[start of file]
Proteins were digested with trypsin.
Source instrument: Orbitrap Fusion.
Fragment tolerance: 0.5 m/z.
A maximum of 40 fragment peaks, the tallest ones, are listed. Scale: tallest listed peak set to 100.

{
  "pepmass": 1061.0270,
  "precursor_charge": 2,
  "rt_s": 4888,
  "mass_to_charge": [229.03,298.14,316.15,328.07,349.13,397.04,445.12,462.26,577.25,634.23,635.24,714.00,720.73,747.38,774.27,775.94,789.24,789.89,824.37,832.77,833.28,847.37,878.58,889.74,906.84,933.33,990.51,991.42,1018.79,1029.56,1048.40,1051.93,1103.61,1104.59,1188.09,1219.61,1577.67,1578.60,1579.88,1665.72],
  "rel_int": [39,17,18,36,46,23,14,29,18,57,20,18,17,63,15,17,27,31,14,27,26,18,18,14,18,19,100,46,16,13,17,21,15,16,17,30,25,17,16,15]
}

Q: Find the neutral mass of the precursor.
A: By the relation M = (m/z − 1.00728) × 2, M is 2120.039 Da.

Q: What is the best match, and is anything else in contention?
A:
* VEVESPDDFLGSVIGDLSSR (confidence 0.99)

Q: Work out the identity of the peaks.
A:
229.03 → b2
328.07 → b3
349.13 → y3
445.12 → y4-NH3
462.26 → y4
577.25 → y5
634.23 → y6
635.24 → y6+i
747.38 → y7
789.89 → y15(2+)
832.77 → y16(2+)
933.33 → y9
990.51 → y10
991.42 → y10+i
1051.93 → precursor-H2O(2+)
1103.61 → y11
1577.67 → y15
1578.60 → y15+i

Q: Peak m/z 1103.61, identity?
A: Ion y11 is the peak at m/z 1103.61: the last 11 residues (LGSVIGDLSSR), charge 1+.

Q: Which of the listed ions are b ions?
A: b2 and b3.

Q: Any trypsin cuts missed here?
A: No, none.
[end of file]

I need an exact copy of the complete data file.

Proteins were digested with trypsin.
Source instrument: Orbitrap Fusion.
Fragment tolerance: 0.5 m/z.
A maximum of 40 fragment peaks, the tallest ones, are listed. Scale: tallest listed peak set to 100.

{
  "pepmass": 1061.0270,
  "precursor_charge": 2,
  "rt_s": 4888,
  "mass_to_charge": [229.03,298.14,316.15,328.07,349.13,397.04,445.12,462.26,577.25,634.23,635.24,714.00,720.73,747.38,774.27,775.94,789.24,789.89,824.37,832.77,833.28,847.37,878.58,889.74,906.84,933.33,990.51,991.42,1018.79,1029.56,1048.40,1051.93,1103.61,1104.59,1188.09,1219.61,1577.67,1578.60,1579.88,1665.72],
  "rel_int": [39,17,18,36,46,23,14,29,18,57,20,18,17,63,15,17,27,31,14,27,26,18,18,14,18,19,100,46,16,13,17,21,15,16,17,30,25,17,16,15]
}

Q: Find the neutral mass of the precursor.
A: By the relation M = (m/z − 1.00728) × 2, M is 2120.039 Da.

Q: What is the best match, and is anything else in contention?
A:
* VEVESPDDFLGSVIGDLSSR (confidence 0.99)

Q: Work out the identity of the peaks.
A:
229.03 → b2
328.07 → b3
349.13 → y3
445.12 → y4-NH3
462.26 → y4
577.25 → y5
634.23 → y6
635.24 → y6+i
747.38 → y7
789.89 → y15(2+)
832.77 → y16(2+)
933.33 → y9
990.51 → y10
991.42 → y10+i
1051.93 → precursor-H2O(2+)
1103.61 → y11
1577.67 → y15
1578.60 → y15+i

Q: Peak m/z 1103.61, identity?
A: Ion y11 is the peak at m/z 1103.61: the last 11 residues (LGSVIGDLSSR), charge 1+.

Q: Which of the listed ions are b ions?
A: b2 and b3.

Q: Any trypsin cuts missed here?
A: No, none.